NAVAL STATION NORFOLK (WAVY) – Sailors and workers at the Mid-Atlantic Regional Maintenance Center told Sen. Tim Kaine (D-Va.) during his visit Tuesday they need better access and more providers to help them get mental health appointments.

“We heard some concerns today about how long it takes to get an appointment at Portsmouth Naval Hospital,” said Kaine, a member of the Senate Armed Services Committee.

He toured MARMAC Tuesday afternoon, describing the unit of 3,200 people – half civilian, half sailors, who fix what isn’t working on ships in port – as “kind of like the MacGyvers of the Navy.”

About half the sailors are there for limited duty for physical, mental health or other reasons.

“Some of the folks have had experience working at other military communities and they’ve (not had to wait) that long to get into the naval hospital in Japan or in North Carolina at Camp Lejeune, so we’ve got to dig into that,” Kaine said.

So in some cases, they have gone to Kayla Fallon-Arestivo. A private civilian mental health counselor, she has treated members of MARMC, and said even if they can get into Portsmouth, they’re not getting the proper follow-up.

“When I spoke with a sailor about their experiences at Portsmouth Naval, they were receiving care, but their sessions were significantly cut in half,” said Fallon-Arestivo, who in December participated in a WAVY-TV 10 community chat on mental health in the military.

MARMC had four suicides in November, and all of them were members on limited duty.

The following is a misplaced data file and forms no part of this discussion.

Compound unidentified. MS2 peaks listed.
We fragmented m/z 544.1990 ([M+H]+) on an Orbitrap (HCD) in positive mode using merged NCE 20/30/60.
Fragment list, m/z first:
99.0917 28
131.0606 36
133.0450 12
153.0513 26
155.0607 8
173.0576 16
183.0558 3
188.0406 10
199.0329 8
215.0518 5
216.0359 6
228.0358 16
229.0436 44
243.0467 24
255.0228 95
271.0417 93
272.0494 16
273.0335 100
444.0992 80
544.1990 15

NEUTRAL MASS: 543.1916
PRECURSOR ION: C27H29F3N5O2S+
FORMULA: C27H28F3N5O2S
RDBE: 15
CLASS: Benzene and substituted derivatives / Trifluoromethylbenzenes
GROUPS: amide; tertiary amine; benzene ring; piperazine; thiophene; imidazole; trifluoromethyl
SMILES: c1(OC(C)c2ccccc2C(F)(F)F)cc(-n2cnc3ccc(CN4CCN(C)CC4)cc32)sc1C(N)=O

MARMC has added resources, including a chaplain and two counselors embedded in the workforce who weren’t there before October 2022, although Fallon-Arestivo said they are not all present at the same time.

“I want to applaud that … the leadership at MARMC has admitted and addressed and openly seen that there is a need for extra assistance,” Fallon-Arestivo said. “I don’t know that that’s the end-all fix-all, because that still just three people for hundreds of people.”

Kaine pushed for the Brandon Act, signed into law 13 months ago. Named for a sailor who died by suicide on Naval Station Norfolk, it provides an easier path for service members to seek help, but it has yet to be implemented.

“Like with other things we’ve done – we do military housing improvements, they don’t immediately improve the stock of military housing,” Kaine said. “It’s about implementation. I’ve seen this movie before. We do something that’s good. Okay, now we’ve got to just stay on it.”

Kaine says he and his staff will make implementation of the Brandon Act a priority in 2023.

Fallon-Arestivo said all of the armed services need to work on narrowing the pay gap for mental health providers compared with the private sector. Otherwise, the current attrition rate will continue and the provider-to-patient ratio will only get worse.

Politics aside she said there has been little progress in getting the Brandon Act into place, noting that if the Navy wants a new ship or technology, it’ll happen without fail. It’s not the same with mental health resources.

“But this is really important and we’re not making any headway on it,” Fallon-Arestivo said. “We really need the Brandon Act. We do not have enough personnel, enough mental health care clinicians accessible across the board, through the entire Navy.”